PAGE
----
Stanford study could lead to paradigm shift in organic solar cell research

Organic solar cells have long been touted as lightweight, low-cost alternatives to rigid solar panels made of silicon. Dramatic improvements in the efficiency of organic photovoltaics have been made in recent years, yet the fundamental question of how these devices convert sunlight into electricity is still hotly debated.

Now a Stanford University research team is weighing in on the controversy. Their findings, published in the Nov. 17 issue of the journal Nature Materials, indicate that the predominant working theory is incorrect, and could steer future efforts to design materials that boost the performance of organic cells.

“We know that organic photovoltaics are very good,” said study coauthor Michael McGehee, a professor of materials science and engineering at Stanford. “The question is, why are they so good? The answer is controversial.”

A typical organic solar cell consists of two semiconducting layers made of plastic polymers and other flexible materials. The cell generates electricity by absorbing particles of light, or photons.

When the cell absorbs light, a photon knocks out an electron in a polymer atom, leaving behind an empty space, which scientists refer to as a hole. The electron and the hole immediately form a bonded pair called an exciton. The exciton splits, allowing the electron to move independently to a hole created by another absorbed photon. This continuous movement of electrons from hole to hole produces an electric current.

In the study, the Stanford team addressed a long-standing debate over what causes the exciton to split.

“To generate a current, you have to separate the electron and the hole,” said senior author Alberto Salleo, an associate professor of materials science and engineering at Stanford. “That requires two different semiconducting materials. If the electron is attracted to material B more than material A, it drops into material B. In theory, the electron should remain bound to the hole even after it drops.

“The fundamental question that’s been around a long time is, how does this bound state split?”

Some like it hot

One explanation widely accepted by scientists is known as the “hot exciton effect.” The idea is that the electron carries extra energy when it drops from material A to material B. That added energy gives the excited (“hot”) electron enough velocity to escape from the hole.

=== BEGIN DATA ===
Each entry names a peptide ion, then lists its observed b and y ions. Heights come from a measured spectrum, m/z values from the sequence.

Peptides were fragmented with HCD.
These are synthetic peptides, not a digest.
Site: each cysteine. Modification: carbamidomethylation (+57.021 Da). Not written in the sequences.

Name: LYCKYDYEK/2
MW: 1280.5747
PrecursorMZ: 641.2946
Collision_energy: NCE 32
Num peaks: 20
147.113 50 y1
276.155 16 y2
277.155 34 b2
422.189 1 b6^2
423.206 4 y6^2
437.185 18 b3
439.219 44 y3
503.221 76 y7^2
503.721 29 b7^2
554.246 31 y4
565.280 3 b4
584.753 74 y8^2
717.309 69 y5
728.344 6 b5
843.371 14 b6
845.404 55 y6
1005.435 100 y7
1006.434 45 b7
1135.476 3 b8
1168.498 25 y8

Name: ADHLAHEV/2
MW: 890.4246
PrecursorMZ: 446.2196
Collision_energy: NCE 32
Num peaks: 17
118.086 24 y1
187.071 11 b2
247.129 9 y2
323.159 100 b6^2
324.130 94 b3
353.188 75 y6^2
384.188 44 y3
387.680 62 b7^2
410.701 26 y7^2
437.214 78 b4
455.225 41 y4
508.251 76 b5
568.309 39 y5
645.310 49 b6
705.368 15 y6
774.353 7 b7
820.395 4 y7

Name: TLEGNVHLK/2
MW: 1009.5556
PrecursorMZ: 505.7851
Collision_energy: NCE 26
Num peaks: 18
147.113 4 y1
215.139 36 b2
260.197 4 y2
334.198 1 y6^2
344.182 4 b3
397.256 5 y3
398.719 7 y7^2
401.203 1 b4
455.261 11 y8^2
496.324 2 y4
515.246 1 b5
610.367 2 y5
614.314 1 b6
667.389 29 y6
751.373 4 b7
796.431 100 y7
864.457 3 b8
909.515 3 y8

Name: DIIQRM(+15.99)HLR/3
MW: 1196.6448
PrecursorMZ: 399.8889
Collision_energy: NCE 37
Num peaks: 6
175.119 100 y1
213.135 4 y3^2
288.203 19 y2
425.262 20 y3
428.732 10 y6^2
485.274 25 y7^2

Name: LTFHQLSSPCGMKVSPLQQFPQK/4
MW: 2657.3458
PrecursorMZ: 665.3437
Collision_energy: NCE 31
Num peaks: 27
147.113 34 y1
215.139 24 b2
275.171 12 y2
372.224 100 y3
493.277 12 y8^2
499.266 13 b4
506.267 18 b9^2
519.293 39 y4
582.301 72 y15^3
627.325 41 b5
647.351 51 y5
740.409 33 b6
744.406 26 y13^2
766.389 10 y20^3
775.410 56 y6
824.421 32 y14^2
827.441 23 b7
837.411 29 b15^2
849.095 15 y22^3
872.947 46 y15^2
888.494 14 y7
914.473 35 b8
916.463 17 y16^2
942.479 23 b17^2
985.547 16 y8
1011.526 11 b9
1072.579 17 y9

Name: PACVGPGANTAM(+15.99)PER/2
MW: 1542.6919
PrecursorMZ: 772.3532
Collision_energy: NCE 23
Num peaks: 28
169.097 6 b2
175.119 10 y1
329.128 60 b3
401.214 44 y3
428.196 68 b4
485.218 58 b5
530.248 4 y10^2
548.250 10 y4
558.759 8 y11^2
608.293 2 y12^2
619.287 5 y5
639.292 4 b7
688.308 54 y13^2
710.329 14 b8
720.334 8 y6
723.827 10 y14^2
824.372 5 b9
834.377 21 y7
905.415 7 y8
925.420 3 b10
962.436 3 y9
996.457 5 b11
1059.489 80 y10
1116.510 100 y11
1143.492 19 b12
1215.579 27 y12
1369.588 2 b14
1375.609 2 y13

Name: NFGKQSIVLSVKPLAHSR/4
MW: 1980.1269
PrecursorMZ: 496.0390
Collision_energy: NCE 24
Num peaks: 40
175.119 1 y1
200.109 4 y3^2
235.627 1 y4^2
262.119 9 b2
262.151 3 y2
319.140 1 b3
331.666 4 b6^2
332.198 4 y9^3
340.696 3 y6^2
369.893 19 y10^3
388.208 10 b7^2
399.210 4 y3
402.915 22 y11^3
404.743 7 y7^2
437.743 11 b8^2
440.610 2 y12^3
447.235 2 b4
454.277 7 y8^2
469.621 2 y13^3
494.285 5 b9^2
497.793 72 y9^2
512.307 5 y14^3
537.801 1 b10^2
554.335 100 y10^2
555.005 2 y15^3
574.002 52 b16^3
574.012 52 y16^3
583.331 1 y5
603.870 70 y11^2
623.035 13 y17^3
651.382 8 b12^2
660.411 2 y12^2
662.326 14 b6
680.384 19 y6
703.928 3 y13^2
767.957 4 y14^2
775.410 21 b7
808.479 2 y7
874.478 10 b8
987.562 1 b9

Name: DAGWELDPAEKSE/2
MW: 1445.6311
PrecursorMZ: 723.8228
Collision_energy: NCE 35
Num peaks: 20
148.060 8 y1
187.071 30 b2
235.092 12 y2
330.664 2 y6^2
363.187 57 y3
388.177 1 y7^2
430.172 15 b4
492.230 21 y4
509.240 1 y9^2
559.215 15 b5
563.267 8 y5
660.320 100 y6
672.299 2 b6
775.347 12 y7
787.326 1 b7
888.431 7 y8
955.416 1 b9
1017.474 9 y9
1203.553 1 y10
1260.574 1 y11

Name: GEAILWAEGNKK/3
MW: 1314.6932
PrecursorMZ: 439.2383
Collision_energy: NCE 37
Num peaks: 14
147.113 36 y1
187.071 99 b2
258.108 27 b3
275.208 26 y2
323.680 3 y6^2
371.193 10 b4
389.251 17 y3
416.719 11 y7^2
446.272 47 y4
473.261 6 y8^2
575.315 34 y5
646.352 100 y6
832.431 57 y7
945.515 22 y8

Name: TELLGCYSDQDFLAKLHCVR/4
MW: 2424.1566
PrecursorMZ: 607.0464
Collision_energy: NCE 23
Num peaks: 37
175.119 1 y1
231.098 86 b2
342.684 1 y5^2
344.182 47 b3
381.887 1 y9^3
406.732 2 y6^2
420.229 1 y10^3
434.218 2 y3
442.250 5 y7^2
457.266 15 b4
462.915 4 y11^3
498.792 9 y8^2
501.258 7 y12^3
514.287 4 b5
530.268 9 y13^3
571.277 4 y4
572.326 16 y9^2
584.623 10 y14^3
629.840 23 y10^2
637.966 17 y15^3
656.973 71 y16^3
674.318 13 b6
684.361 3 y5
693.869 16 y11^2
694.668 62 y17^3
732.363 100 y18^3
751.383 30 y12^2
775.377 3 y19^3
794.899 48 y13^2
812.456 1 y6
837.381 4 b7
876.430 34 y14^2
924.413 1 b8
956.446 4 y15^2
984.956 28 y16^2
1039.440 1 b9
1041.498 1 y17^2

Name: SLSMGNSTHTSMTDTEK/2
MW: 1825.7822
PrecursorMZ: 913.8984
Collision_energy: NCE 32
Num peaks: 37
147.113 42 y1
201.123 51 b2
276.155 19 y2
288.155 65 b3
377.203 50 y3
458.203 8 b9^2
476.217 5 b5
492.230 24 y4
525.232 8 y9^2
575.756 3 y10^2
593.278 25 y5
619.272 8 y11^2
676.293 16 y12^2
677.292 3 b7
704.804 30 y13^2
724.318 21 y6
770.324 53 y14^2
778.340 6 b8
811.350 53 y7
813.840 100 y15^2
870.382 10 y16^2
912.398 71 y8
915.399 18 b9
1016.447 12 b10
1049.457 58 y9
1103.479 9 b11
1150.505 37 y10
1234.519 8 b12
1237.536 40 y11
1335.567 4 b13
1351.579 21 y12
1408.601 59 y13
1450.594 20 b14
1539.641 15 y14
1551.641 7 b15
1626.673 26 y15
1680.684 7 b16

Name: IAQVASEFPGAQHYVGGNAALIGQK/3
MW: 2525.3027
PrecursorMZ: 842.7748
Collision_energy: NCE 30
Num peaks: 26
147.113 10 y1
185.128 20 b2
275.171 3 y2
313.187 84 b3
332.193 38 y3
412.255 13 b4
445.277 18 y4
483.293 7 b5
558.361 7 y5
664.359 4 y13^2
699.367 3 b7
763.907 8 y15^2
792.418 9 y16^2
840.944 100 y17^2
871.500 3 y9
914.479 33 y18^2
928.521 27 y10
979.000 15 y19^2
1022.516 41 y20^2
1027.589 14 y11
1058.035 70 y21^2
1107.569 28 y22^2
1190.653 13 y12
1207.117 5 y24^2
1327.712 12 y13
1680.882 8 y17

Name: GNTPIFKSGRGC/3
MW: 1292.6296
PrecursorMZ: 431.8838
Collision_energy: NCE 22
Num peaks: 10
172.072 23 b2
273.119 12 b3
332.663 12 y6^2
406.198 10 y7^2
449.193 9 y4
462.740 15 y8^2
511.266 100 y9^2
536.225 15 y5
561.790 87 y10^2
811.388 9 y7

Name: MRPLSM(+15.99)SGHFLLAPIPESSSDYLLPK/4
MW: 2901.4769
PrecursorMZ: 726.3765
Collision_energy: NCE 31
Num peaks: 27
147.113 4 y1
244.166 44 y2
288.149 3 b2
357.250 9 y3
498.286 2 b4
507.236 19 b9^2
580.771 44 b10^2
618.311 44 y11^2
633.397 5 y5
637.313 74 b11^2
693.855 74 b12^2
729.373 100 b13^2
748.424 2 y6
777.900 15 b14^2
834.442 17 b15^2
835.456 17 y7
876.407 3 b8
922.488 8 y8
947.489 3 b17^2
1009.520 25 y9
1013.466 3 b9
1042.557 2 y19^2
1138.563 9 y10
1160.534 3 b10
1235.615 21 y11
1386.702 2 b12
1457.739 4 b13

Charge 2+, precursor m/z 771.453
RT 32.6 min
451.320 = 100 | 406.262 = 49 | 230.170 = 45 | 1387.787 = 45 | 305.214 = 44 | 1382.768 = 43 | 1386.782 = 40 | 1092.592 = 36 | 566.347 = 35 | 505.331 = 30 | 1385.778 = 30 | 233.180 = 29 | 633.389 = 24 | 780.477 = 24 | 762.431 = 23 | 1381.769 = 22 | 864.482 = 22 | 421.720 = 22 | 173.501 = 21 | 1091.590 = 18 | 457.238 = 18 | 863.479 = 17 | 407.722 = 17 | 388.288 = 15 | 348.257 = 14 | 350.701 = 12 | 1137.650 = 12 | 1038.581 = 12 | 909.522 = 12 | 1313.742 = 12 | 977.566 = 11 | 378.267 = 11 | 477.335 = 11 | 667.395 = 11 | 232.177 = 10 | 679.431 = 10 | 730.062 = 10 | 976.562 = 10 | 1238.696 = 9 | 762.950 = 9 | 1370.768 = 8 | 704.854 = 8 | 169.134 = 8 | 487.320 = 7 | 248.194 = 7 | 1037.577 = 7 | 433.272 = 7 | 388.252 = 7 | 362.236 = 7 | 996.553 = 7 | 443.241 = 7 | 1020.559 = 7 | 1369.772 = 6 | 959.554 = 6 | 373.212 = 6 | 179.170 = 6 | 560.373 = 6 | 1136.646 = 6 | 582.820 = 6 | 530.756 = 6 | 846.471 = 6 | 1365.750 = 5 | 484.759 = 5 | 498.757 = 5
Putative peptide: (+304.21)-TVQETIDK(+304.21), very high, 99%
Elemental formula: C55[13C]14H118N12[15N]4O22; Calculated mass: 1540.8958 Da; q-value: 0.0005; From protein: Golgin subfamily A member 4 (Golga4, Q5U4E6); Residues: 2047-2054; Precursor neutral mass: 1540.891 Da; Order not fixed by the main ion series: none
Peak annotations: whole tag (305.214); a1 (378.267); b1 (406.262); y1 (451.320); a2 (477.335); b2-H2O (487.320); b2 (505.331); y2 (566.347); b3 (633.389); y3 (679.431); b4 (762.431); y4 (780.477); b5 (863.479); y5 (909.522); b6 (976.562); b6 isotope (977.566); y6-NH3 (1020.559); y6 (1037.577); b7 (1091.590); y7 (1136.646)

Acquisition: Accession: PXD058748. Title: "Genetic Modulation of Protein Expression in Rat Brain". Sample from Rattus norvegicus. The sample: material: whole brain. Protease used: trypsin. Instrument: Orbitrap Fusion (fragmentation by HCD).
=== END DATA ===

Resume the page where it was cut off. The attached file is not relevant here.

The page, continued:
But that hypothesis did not stand up to experimental tests, according to the Stanford team.

“In our study, we found that the hot exciton effect does not exist,” Salleo said. “We measured optical emissions from the semiconducting materials and found that extra energy is not required to split an exciton.”

So what actually causes electron-hole pairs to separate?

“We haven’t really answered that question yet,” Salleo said. “We have a few hints. We think that the disordered arrangement of the plastic polymers in the semiconductor might help the electron get away.”

In a recent study, Salleo discovered that disorder at the molecular level actually improves the performance of semiconducting polymers in solar cells. By focusing on the inherent disorder of plastic polymers, researchers could design new materials that draw electrons away from the solar cell interface where the two semiconducting layers meet, he said.

“In organic solar cells, the interface is always more disordered than the area further away,” Salleo explained. “That creates a natural gradient that sucks the electron from the disordered regions into the ordered regions. ”

Improving energy efficiency

The solar cells used in the experiment have an energy-conversion efficiency of about 9 percent. The Stanford team hopes to improve that performance by designing semiconductors that take advantage of the interplay between order and disorder.